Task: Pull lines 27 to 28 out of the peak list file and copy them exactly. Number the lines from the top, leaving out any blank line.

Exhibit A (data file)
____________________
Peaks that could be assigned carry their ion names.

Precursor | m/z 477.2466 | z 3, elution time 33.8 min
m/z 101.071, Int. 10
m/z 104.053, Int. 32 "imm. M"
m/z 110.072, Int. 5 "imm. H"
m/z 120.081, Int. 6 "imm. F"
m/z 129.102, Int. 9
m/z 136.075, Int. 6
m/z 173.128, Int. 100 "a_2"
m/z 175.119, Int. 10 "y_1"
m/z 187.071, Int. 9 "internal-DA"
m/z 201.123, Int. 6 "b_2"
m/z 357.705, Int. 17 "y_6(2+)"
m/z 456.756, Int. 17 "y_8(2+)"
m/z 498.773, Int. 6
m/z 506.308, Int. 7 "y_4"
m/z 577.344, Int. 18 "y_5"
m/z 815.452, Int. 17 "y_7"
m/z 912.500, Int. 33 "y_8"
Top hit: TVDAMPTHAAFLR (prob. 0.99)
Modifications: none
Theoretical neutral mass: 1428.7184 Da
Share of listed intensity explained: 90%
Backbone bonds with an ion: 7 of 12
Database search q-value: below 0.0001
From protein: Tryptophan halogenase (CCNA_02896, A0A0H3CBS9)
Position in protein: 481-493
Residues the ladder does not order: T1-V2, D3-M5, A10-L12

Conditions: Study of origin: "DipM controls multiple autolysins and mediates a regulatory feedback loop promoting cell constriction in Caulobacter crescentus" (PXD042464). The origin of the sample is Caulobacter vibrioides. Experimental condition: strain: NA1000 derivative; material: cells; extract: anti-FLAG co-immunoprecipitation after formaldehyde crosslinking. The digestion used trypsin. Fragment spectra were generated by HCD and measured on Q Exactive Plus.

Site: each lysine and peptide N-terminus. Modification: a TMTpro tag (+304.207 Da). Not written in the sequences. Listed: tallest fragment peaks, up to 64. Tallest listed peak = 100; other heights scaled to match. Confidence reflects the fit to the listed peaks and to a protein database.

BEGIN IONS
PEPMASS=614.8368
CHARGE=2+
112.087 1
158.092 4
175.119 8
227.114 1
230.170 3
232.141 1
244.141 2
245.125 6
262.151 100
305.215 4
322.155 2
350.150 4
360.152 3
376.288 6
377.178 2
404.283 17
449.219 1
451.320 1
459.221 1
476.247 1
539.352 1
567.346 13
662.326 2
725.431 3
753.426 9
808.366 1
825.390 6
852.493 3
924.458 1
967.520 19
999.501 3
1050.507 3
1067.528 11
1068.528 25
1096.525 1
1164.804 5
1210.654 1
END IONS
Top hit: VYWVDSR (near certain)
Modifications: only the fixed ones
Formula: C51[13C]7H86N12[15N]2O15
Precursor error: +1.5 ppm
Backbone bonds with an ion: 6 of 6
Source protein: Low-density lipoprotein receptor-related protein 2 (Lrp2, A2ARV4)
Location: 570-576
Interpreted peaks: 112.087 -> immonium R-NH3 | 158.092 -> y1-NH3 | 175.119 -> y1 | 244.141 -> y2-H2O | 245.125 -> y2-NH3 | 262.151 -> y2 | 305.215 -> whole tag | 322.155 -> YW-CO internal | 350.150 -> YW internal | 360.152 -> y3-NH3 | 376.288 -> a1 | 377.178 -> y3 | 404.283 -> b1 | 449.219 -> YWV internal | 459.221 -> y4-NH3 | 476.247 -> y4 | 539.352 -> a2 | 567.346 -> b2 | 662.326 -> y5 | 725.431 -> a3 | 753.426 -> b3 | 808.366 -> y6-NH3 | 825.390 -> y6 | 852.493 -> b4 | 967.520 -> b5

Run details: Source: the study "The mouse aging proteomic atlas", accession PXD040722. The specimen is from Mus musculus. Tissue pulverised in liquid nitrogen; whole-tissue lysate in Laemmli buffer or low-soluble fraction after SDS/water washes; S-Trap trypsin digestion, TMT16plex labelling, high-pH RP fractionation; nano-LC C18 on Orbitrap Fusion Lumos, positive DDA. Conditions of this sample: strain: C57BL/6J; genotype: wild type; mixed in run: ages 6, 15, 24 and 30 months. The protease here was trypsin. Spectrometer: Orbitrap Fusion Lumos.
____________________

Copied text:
Position in protein: 481-493
Residues the ladder does not order: T1-V2, D3-M5, A10-L12